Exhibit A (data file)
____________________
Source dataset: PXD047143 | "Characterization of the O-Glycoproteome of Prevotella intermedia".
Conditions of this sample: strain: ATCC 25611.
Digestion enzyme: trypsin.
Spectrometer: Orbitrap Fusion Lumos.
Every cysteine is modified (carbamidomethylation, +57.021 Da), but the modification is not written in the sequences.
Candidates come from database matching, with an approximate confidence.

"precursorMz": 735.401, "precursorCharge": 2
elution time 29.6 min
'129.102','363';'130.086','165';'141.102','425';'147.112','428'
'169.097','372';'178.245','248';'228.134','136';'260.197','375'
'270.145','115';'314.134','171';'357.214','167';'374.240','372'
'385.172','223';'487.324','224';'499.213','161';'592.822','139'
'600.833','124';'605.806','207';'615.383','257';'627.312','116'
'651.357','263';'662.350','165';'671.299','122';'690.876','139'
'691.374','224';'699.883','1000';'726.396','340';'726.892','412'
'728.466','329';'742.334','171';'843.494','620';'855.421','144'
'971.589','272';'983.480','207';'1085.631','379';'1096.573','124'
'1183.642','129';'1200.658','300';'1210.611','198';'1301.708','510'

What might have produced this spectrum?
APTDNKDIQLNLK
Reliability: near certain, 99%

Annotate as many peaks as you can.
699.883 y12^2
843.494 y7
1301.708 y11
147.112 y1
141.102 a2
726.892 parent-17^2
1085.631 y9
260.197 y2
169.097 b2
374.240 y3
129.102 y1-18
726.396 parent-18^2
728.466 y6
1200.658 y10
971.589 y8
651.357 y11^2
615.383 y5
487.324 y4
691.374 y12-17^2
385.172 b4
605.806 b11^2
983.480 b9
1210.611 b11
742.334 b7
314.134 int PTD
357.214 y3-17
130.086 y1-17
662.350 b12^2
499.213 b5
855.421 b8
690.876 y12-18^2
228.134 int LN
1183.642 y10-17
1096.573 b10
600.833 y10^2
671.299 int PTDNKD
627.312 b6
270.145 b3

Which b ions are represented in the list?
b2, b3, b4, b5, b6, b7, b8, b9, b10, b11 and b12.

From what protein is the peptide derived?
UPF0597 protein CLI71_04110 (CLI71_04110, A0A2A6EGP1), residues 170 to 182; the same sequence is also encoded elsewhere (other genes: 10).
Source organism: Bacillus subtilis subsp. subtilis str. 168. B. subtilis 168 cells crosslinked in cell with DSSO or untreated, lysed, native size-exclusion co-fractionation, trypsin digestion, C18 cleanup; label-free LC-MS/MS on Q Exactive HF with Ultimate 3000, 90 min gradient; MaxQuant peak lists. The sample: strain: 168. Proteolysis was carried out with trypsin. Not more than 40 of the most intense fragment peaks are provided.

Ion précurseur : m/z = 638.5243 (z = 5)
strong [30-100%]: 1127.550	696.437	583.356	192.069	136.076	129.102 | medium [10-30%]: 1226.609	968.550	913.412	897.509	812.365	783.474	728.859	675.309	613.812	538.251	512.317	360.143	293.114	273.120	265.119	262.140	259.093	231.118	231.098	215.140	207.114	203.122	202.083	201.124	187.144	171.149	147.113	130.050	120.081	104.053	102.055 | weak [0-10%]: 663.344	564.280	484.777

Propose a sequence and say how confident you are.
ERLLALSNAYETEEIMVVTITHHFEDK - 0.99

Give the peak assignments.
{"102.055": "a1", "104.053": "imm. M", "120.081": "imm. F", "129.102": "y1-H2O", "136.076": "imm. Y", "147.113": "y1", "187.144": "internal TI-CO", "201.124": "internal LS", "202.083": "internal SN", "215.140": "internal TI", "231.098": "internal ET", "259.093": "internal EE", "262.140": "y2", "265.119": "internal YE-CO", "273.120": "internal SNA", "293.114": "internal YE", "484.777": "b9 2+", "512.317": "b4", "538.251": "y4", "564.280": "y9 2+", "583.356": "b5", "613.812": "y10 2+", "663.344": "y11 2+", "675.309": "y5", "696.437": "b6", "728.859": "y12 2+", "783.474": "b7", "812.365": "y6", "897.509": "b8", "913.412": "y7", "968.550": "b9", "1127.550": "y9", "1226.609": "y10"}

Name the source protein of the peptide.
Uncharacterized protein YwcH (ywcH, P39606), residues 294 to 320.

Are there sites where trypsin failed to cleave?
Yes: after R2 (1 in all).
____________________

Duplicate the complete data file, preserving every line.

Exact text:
Source dataset: PXD047143 | "Characterization of the O-Glycoproteome of Prevotella intermedia".
Conditions of this sample: strain: ATCC 25611.
Digestion enzyme: trypsin.
Spectrometer: Orbitrap Fusion Lumos.
Every cysteine is modified (carbamidomethylation, +57.021 Da), but the modification is not written in the sequences.
Candidates come from database matching, with an approximate confidence.

"precursorMz": 735.401, "precursorCharge": 2
elution time 29.6 min
'129.102','363';'130.086','165';'141.102','425';'147.112','428'
'169.097','372';'178.245','248';'228.134','136';'260.197','375'
'270.145','115';'314.134','171';'357.214','167';'374.240','372'
'385.172','223';'487.324','224';'499.213','161';'592.822','139'
'600.833','124';'605.806','207';'615.383','257';'627.312','116'
'651.357','263';'662.350','165';'671.299','122';'690.876','139'
'691.374','224';'699.883','1000';'726.396','340';'726.892','412'
'728.466','329';'742.334','171';'843.494','620';'855.421','144'
'971.589','272';'983.480','207';'1085.631','379';'1096.573','124'
'1183.642','129';'1200.658','300';'1210.611','198';'1301.708','510'

What might have produced this spectrum?
APTDNKDIQLNLK
Reliability: near certain, 99%

Annotate as many peaks as you can.
699.883 y12^2
843.494 y7
1301.708 y11
147.112 y1
141.102 a2
726.892 parent-17^2
1085.631 y9
260.197 y2
169.097 b2
374.240 y3
129.102 y1-18
726.396 parent-18^2
728.466 y6
1200.658 y10
971.589 y8
651.357 y11^2
615.383 y5
487.324 y4
691.374 y12-17^2
385.172 b4
605.806 b11^2
983.480 b9
1210.611 b11
742.334 b7
314.134 int PTD
357.214 y3-17
130.086 y1-17
662.350 b12^2
499.213 b5
855.421 b8
690.876 y12-18^2
228.134 int LN
1183.642 y10-17
1096.573 b10
600.833 y10^2
671.299 int PTDNKD
627.312 b6
270.145 b3

Which b ions are represented in the list?
b2, b3, b4, b5, b6, b7, b8, b9, b10, b11 and b12.

From what protein is the peptide derived?
UPF0597 protein CLI71_04110 (CLI71_04110, A0A2A6EGP1), residues 170 to 182; the same sequence is also encoded elsewhere (other genes: 10).
Source organism: Bacillus subtilis subsp. subtilis str. 168. B. subtilis 168 cells crosslinked in cell with DSSO or untreated, lysed, native size-exclusion co-fractionation, trypsin digestion, C18 cleanup; label-free LC-MS/MS on Q Exactive HF with Ultimate 3000, 90 min gradient; MaxQuant peak lists. The sample: strain: 168. Proteolysis was carried out with trypsin. Not more than 40 of the most intense fragment peaks are provided.

Ion précurseur : m/z = 638.5243 (z = 5)
strong [30-100%]: 1127.550	696.437	583.356	192.069	136.076	129.102 | medium [10-30%]: 1226.609	968.550	913.412	897.509	812.365	783.474	728.859	675.309	613.812	538.251	512.317	360.143	293.114	273.120	265.119	262.140	259.093	231.118	231.098	215.140	207.114	203.122	202.083	201.124	187.144	171.149	147.113	130.050	120.081	104.053	102.055 | weak [0-10%]: 663.344	564.280	484.777

Propose a sequence and say how confident you are.
ERLLALSNAYETEEIMVVTITHHFEDK - 0.99

Give the peak assignments.
{"102.055": "a1", "104.053": "imm. M", "120.081": "imm. F", "129.102": "y1-H2O", "136.076": "imm. Y", "147.113": "y1", "187.144": "internal TI-CO", "201.124": "internal LS", "202.083": "internal SN", "215.140": "internal TI", "231.098": "internal ET", "259.093": "internal EE", "262.140": "y2", "265.119": "internal YE-CO", "273.120": "internal SNA", "293.114": "internal YE", "484.777": "b9 2+", "512.317": "b4", "538.251": "y4", "564.280": "y9 2+", "583.356": "b5", "613.812": "y10 2+", "663.344": "y11 2+", "675.309": "y5", "696.437": "b6", "728.859": "y12 2+", "783.474": "b7", "812.365": "y6", "897.509": "b8", "913.412": "y7", "968.550": "b9", "1127.550": "y9", "1226.609": "y10"}

Name the source protein of the peptide.
Uncharacterized protein YwcH (ywcH, P39606), residues 294 to 320.

Are there sites where trypsin failed to cleave?
Yes: after R2 (1 in all).